I've noticed over my career an alarming lack of social grace, especially among brash young managers who want to be heard--they don't think twice about interrupting. In a business setting, just like in most circumstances, interrupting is plain rude. The rules have not changed. Just because you've been invited to the boardroom table doesn't mean you are now in a position to share everything you have bottled up inside, whether or not it pertains to the unfolding conversation.
The same civility can be cast aside, however, when you consider the broader conversation between competing enterprises. Here, the rule is interrupt or be interrupted.
If your business model and business plan doesn't interfere with existing business models or create concern among those in your industry, you need to try again. A good business plan is nearly always disruptive because it seeks to innovate beyond what already exists to reach new customers and carve out new opportunities.
I'm at a relatively new venture called Domo. One of our billboards states that "business intelligence is no longer an oxymoron." One of the challenges of any young organization is to become part of the conversation. That often requires a bit of an interruption, especially when you have something important to say that others will appreciate.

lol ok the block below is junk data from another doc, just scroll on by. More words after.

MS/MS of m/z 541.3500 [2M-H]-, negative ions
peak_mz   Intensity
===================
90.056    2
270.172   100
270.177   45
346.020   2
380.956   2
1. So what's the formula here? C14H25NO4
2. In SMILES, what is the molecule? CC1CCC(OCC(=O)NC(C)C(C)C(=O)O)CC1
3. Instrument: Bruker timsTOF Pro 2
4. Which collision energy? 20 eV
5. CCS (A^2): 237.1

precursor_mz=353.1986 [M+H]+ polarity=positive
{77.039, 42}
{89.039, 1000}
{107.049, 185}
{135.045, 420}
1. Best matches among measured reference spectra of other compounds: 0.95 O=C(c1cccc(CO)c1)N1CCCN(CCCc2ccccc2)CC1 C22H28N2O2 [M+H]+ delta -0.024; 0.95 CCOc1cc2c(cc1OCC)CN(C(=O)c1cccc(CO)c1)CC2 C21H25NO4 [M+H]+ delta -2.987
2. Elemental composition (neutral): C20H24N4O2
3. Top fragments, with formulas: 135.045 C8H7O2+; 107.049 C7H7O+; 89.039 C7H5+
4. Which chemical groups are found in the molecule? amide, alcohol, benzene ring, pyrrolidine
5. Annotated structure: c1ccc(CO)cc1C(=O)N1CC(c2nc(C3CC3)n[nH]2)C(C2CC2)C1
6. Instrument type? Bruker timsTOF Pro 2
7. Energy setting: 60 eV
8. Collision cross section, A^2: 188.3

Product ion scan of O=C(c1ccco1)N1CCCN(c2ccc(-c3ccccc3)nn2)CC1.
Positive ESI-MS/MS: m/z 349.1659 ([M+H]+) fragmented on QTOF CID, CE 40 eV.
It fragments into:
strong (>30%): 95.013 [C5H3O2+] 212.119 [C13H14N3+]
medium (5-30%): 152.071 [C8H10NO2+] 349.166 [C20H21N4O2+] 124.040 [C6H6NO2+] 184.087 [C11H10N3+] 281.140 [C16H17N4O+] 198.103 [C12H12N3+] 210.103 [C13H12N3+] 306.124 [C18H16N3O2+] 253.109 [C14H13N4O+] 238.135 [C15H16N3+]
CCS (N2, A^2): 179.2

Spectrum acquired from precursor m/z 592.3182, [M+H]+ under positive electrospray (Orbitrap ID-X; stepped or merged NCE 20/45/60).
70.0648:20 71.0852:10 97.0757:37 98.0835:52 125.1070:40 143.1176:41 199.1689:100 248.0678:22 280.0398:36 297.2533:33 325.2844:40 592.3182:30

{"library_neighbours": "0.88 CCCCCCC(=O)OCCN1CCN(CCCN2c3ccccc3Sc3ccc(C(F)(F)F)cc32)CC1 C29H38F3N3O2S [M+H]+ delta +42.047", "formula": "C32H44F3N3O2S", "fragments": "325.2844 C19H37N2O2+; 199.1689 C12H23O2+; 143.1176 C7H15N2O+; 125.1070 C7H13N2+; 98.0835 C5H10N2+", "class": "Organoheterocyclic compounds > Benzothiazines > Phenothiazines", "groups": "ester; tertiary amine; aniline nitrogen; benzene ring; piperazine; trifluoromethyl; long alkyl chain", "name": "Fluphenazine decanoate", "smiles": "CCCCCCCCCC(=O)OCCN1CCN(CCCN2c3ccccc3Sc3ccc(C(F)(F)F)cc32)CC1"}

Domo promises a new approach to business intelligence, but we aren't saying much yet. Inherently, there's a lot business intelligence can tell you. When internal numbers and trends are combined with what you can observe within an industry, that intelligence quickly becomes an actionable strategy. The potential of what we are doing here at Domo is huge. But we also understand how important it is to be the company that interrupts, disrupts, and redefines rather than being interrupted, disrupted, and redefined by a competitor.
Domo is not brash and rude. Domo is young, enthusiastic, and brimming with passion, like the bright, young executive in the boardroom who is just waiting for the right opportunity to be heard.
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